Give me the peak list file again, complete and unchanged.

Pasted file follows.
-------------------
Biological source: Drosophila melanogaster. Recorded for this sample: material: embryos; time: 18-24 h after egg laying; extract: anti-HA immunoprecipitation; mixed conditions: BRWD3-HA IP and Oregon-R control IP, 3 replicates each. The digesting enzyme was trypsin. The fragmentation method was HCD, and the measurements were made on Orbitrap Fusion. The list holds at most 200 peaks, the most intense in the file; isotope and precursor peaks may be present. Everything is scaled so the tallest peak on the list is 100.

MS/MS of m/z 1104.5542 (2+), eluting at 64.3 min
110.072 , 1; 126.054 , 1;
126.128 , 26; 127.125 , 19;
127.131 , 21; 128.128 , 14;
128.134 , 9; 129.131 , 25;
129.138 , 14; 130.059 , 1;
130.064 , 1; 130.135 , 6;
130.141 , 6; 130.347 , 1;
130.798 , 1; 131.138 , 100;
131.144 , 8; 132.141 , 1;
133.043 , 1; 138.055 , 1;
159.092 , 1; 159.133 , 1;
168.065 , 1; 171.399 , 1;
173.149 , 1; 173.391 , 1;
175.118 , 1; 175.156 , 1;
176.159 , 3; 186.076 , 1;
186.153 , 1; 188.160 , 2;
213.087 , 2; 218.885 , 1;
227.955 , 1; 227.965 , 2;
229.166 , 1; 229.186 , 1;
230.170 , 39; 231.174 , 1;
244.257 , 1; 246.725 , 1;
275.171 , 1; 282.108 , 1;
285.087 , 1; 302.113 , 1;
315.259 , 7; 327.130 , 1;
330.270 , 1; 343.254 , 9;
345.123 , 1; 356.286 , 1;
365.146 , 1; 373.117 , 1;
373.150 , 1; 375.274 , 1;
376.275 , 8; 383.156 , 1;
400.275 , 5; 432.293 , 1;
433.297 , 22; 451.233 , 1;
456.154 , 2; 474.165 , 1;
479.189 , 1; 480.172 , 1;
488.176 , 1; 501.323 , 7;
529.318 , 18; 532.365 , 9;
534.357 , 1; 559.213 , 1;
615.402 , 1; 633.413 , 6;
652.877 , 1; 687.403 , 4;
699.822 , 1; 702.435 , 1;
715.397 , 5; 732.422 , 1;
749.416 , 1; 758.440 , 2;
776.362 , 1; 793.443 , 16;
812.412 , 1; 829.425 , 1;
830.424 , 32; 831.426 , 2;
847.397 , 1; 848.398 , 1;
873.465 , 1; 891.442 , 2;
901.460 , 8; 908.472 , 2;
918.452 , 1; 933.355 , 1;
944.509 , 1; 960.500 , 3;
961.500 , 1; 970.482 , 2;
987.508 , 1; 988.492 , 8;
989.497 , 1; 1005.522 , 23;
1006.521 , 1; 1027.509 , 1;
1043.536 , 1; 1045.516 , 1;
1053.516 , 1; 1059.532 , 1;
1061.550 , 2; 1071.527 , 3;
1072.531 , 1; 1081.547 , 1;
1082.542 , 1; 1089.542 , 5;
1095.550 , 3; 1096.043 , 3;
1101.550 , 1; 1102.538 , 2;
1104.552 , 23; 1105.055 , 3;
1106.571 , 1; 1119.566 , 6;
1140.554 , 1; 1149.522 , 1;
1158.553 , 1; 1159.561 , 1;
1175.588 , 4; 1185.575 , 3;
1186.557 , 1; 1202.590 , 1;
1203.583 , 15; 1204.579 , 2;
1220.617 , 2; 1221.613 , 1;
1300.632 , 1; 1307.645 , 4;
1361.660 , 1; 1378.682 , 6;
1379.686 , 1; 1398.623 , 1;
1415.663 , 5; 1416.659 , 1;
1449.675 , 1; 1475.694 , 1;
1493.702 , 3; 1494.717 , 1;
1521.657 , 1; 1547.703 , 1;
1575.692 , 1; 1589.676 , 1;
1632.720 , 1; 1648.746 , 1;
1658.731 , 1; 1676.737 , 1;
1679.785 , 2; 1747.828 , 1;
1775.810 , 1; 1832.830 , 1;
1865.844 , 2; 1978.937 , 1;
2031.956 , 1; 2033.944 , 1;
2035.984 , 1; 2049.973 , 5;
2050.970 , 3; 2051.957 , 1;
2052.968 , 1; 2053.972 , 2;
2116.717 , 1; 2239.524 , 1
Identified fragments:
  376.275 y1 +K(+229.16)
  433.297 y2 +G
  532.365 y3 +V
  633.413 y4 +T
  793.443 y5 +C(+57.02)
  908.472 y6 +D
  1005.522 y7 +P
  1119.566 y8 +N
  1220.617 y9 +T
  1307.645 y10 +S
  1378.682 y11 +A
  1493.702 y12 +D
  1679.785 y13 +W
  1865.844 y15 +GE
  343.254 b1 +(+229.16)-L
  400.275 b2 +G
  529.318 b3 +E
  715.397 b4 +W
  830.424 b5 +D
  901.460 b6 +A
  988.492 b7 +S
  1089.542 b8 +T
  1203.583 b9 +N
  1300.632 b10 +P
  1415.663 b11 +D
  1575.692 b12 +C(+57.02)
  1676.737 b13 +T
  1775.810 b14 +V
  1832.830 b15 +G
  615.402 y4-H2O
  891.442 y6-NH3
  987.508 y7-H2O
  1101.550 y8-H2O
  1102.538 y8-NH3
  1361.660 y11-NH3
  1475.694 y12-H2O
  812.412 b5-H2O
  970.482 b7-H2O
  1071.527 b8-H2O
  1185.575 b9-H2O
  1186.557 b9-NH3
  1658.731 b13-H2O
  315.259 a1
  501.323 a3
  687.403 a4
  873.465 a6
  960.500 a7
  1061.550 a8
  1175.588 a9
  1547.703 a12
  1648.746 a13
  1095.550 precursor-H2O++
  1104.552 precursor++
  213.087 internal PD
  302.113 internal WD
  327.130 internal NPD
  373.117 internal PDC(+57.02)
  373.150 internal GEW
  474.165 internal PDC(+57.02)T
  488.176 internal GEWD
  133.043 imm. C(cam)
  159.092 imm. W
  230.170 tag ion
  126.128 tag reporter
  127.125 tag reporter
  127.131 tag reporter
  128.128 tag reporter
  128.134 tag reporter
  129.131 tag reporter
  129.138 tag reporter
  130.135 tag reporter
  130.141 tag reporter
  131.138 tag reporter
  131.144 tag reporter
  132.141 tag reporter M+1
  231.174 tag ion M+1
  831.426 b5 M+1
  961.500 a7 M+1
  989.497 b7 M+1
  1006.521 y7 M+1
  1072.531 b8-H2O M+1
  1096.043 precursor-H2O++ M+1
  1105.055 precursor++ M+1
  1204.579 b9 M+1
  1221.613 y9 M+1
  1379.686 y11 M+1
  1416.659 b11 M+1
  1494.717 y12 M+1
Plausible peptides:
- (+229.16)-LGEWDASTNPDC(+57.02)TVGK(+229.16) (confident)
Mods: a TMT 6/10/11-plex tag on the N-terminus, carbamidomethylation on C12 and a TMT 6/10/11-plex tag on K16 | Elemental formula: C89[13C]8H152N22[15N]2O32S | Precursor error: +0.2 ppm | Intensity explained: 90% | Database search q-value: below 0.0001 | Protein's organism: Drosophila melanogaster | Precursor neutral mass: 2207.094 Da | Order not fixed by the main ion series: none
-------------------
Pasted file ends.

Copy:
Biological source: Drosophila melanogaster. Recorded for this sample: material: embryos; time: 18-24 h after egg laying; extract: anti-HA immunoprecipitation; mixed conditions: BRWD3-HA IP and Oregon-R control IP, 3 replicates each. The digesting enzyme was trypsin. The fragmentation method was HCD, and the measurements were made on Orbitrap Fusion. The list holds at most 200 peaks, the most intense in the file; isotope and precursor peaks may be present. Everything is scaled so the tallest peak on the list is 100.

MS/MS of m/z 1104.5542 (2+), eluting at 64.3 min
110.072 , 1; 126.054 , 1;
126.128 , 26; 127.125 , 19;
127.131 , 21; 128.128 , 14;
128.134 , 9; 129.131 , 25;
129.138 , 14; 130.059 , 1;
130.064 , 1; 130.135 , 6;
130.141 , 6; 130.347 , 1;
130.798 , 1; 131.138 , 100;
131.144 , 8; 132.141 , 1;
133.043 , 1; 138.055 , 1;
159.092 , 1; 159.133 , 1;
168.065 , 1; 171.399 , 1;
173.149 , 1; 173.391 , 1;
175.118 , 1; 175.156 , 1;
176.159 , 3; 186.076 , 1;
186.153 , 1; 188.160 , 2;
213.087 , 2; 218.885 , 1;
227.955 , 1; 227.965 , 2;
229.166 , 1; 229.186 , 1;
230.170 , 39; 231.174 , 1;
244.257 , 1; 246.725 , 1;
275.171 , 1; 282.108 , 1;
285.087 , 1; 302.113 , 1;
315.259 , 7; 327.130 , 1;
330.270 , 1; 343.254 , 9;
345.123 , 1; 356.286 , 1;
365.146 , 1; 373.117 , 1;
373.150 , 1; 375.274 , 1;
376.275 , 8; 383.156 , 1;
400.275 , 5; 432.293 , 1;
433.297 , 22; 451.233 , 1;
456.154 , 2; 474.165 , 1;
479.189 , 1; 480.172 , 1;
488.176 , 1; 501.323 , 7;
529.318 , 18; 532.365 , 9;
534.357 , 1; 559.213 , 1;
615.402 , 1; 633.413 , 6;
652.877 , 1; 687.403 , 4;
699.822 , 1; 702.435 , 1;
715.397 , 5; 732.422 , 1;
749.416 , 1; 758.440 , 2;
776.362 , 1; 793.443 , 16;
812.412 , 1; 829.425 , 1;
830.424 , 32; 831.426 , 2;
847.397 , 1; 848.398 , 1;
873.465 , 1; 891.442 , 2;
901.460 , 8; 908.472 , 2;
918.452 , 1; 933.355 , 1;
944.509 , 1; 960.500 , 3;
961.500 , 1; 970.482 , 2;
987.508 , 1; 988.492 , 8;
989.497 , 1; 1005.522 , 23;
1006.521 , 1; 1027.509 , 1;
1043.536 , 1; 1045.516 , 1;
1053.516 , 1; 1059.532 , 1;
1061.550 , 2; 1071.527 , 3;
1072.531 , 1; 1081.547 , 1;
1082.542 , 1; 1089.542 , 5;
1095.550 , 3; 1096.043 , 3;
1101.550 , 1; 1102.538 , 2;
1104.552 , 23; 1105.055 , 3;
1106.571 , 1; 1119.566 , 6;
1140.554 , 1; 1149.522 , 1;
1158.553 , 1; 1159.561 , 1;
1175.588 , 4; 1185.575 , 3;
1186.557 , 1; 1202.590 , 1;
1203.583 , 15; 1204.579 , 2;
1220.617 , 2; 1221.613 , 1;
1300.632 , 1; 1307.645 , 4;
1361.660 , 1; 1378.682 , 6;
1379.686 , 1; 1398.623 , 1;
1415.663 , 5; 1416.659 , 1;
1449.675 , 1; 1475.694 , 1;
1493.702 , 3; 1494.717 , 1;
1521.657 , 1; 1547.703 , 1;
1575.692 , 1; 1589.676 , 1;
1632.720 , 1; 1648.746 , 1;
1658.731 , 1; 1676.737 , 1;
1679.785 , 2; 1747.828 , 1;
1775.810 , 1; 1832.830 , 1;
1865.844 , 2; 1978.937 , 1;
2031.956 , 1; 2033.944 , 1;
2035.984 , 1; 2049.973 , 5;
2050.970 , 3; 2051.957 , 1;
2052.968 , 1; 2053.972 , 2;
2116.717 , 1; 2239.524 , 1
Identified fragments:
  376.275 y1 +K(+229.16)
  433.297 y2 +G
  532.365 y3 +V
  633.413 y4 +T
  793.443 y5 +C(+57.02)
  908.472 y6 +D
  1005.522 y7 +P
  1119.566 y8 +N
  1220.617 y9 +T
  1307.645 y10 +S
  1378.682 y11 +A
  1493.702 y12 +D
  1679.785 y13 +W
  1865.844 y15 +GE
  343.254 b1 +(+229.16)-L
  400.275 b2 +G
  529.318 b3 +E
  715.397 b4 +W
  830.424 b5 +D
  901.460 b6 +A
  988.492 b7 +S
  1089.542 b8 +T
  1203.583 b9 +N
  1300.632 b10 +P
  1415.663 b11 +D
  1575.692 b12 +C(+57.02)
  1676.737 b13 +T
  1775.810 b14 +V
  1832.830 b15 +G
  615.402 y4-H2O
  891.442 y6-NH3
  987.508 y7-H2O
  1101.550 y8-H2O
  1102.538 y8-NH3
  1361.660 y11-NH3
  1475.694 y12-H2O
  812.412 b5-H2O
  970.482 b7-H2O
  1071.527 b8-H2O
  1185.575 b9-H2O
  1186.557 b9-NH3
  1658.731 b13-H2O
  315.259 a1
  501.323 a3
  687.403 a4
  873.465 a6
  960.500 a7
  1061.550 a8
  1175.588 a9
  1547.703 a12
  1648.746 a13
  1095.550 precursor-H2O++
  1104.552 precursor++
  213.087 internal PD
  302.113 internal WD
  327.130 internal NPD
  373.117 internal PDC(+57.02)
  373.150 internal GEW
  474.165 internal PDC(+57.02)T
  488.176 internal GEWD
  133.043 imm. C(cam)
  159.092 imm. W
  230.170 tag ion
  126.128 tag reporter
  127.125 tag reporter
  127.131 tag reporter
  128.128 tag reporter
  128.134 tag reporter
  129.131 tag reporter
  129.138 tag reporter
  130.135 tag reporter
  130.141 tag reporter
  131.138 tag reporter
  131.144 tag reporter
  132.141 tag reporter M+1
  231.174 tag ion M+1
  831.426 b5 M+1
  961.500 a7 M+1
  989.497 b7 M+1
  1006.521 y7 M+1
  1072.531 b8-H2O M+1
  1096.043 precursor-H2O++ M+1
  1105.055 precursor++ M+1
  1204.579 b9 M+1
  1221.613 y9 M+1
  1379.686 y11 M+1
  1416.659 b11 M+1
  1494.717 y12 M+1
Plausible peptides:
- (+229.16)-LGEWDASTNPDC(+57.02)TVGK(+229.16) (confident)
Mods: a TMT 6/10/11-plex tag on the N-terminus, carbamidomethylation on C12 and a TMT 6/10/11-plex tag on K16 | Elemental formula: C89[13C]8H152N22[15N]2O32S | Precursor error: +0.2 ppm | Intensity explained: 90% | Database search q-value: below 0.0001 | Protein's organism: Drosophila melanogaster | Precursor neutral mass: 2207.094 Da | Order not fixed by the main ion series: none